Sex Crimes in Maryland

The term “sex crimes” is an all incorporating, nonlegal term which is used to refer to crimes such as sexual assaults, rapes, along with all the other forms of sexual abuse. A number of these sex crimes have been described below. Please do note however that the lawful definition of sex crimes can differ from state to state. There are sometimes other sex crimes and different forms of sexual violence which occur jointly with sex crimes such as sexual assault. These have been described in this blog as well.

1.    Sexual Assault

Sexual assault might take numerous different forms and can be defined in various different ways. The term “sexual assault” actually refers to the unlawful sexual contact or irrational sexual behavior which takes place without the explicit verbal consent of the victim. Following are some common types of sexual assaults:

  1. Attempted rape
  2. Fondling and/or unsolicited sexual touching
  3. Coercing the victim to execute sexual acts, for example, oral sex and/or penetrating the offender’s body
  4. Penetration forcefully in the victim’s body, also termed commonly as rape

2.    Child Sexual Abuse

Child sexual abuse is a type of child abuse which comprises of engaging in sexual activities with a minor. A minor in no way can consent to any type of sexual activity. When the defendant engages in a sexual act with a minor, the commit a crime which will leave a long-lasting impact on the victim. It is not necessary that these acts include physical contact between the defendant and the victim. Various forms of child abuse comprise of the following:

  1. Exhibitionism, or exposing oneself to a minor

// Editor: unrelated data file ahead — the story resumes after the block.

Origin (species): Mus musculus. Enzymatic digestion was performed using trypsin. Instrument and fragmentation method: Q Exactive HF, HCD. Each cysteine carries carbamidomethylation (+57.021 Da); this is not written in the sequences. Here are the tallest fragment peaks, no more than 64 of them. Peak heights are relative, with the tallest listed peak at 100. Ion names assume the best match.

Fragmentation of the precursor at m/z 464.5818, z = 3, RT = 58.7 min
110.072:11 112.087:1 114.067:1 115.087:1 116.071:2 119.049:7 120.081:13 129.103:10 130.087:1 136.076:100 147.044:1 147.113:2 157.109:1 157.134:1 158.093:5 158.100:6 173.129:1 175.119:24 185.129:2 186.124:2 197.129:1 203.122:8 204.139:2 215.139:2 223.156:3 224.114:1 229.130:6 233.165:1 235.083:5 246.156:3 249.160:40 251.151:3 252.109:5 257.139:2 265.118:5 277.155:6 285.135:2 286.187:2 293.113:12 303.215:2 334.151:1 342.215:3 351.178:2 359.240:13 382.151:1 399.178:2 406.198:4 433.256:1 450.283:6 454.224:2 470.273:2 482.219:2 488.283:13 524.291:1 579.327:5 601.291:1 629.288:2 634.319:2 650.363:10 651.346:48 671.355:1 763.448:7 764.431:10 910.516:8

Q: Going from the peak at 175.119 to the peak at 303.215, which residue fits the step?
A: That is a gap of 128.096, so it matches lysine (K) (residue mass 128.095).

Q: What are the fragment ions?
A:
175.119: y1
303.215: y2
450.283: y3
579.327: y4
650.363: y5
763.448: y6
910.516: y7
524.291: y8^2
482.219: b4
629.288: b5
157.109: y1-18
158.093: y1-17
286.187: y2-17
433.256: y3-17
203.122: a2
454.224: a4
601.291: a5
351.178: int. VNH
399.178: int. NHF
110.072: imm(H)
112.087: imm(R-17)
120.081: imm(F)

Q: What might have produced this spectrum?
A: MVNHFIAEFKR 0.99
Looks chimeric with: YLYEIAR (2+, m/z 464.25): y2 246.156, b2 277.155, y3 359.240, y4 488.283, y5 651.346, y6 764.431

2. Fondling
  3. Intercourse
  4. Masturbation in the presence of a minor or forcing the minor to masturbate
  5. Obscene phone calls, text messages, or digital interaction
  6. Producing, owning, or sharing pornographic images or movies of children
  7. Sex of any kind with a minor, including vaginal, oral, or anal
  8. Sex trafficking
  9. Any other sexual conduct that is harmful to a child’s mental, emotional, or physical welfare

3.    Intimate Partner Sexual Violence

An offender can have any relationship with the victim, and this comprises of the role of the intimate partner as well. There are numerous different terms which could be used in order to refer to the sexual assault which has been committed by the person or the defendant who is in an intimate relationship with the victim, this comprises of: “intimate partner sexual violence, domestic violence, intimate partner rape, marital rape, and spousal rape.” It does not really matter what the term used is or what relationship the perpetrator has with the victim, it is never okay when one engages in sexual acts without the consent of their partner.